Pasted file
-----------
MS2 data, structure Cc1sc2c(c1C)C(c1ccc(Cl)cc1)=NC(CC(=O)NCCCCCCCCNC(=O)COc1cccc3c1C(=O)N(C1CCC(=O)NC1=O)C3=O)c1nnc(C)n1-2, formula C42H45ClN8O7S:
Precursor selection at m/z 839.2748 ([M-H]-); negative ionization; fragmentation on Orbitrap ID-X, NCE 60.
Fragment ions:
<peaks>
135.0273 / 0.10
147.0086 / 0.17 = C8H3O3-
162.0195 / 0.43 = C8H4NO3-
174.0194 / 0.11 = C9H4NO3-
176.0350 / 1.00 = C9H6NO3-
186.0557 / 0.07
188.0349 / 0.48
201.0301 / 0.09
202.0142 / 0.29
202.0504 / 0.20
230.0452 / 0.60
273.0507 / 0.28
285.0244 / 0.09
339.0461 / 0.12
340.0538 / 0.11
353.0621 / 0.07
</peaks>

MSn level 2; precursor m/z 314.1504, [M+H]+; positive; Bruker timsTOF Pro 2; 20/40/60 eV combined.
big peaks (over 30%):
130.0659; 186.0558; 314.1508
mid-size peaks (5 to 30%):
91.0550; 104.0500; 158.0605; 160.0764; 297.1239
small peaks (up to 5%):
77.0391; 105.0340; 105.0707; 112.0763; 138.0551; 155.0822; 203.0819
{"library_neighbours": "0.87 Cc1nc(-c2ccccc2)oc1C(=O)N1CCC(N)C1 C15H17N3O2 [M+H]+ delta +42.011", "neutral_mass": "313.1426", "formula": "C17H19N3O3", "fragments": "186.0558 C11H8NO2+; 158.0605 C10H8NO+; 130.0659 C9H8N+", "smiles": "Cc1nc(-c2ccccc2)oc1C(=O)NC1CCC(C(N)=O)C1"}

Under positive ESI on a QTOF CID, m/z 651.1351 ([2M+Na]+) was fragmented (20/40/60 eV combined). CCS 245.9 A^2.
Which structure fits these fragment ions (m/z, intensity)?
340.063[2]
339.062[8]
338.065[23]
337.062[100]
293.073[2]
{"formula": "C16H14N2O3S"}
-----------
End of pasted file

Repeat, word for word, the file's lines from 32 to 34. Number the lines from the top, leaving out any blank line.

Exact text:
340.063[2]
339.062[8]
338.065[23]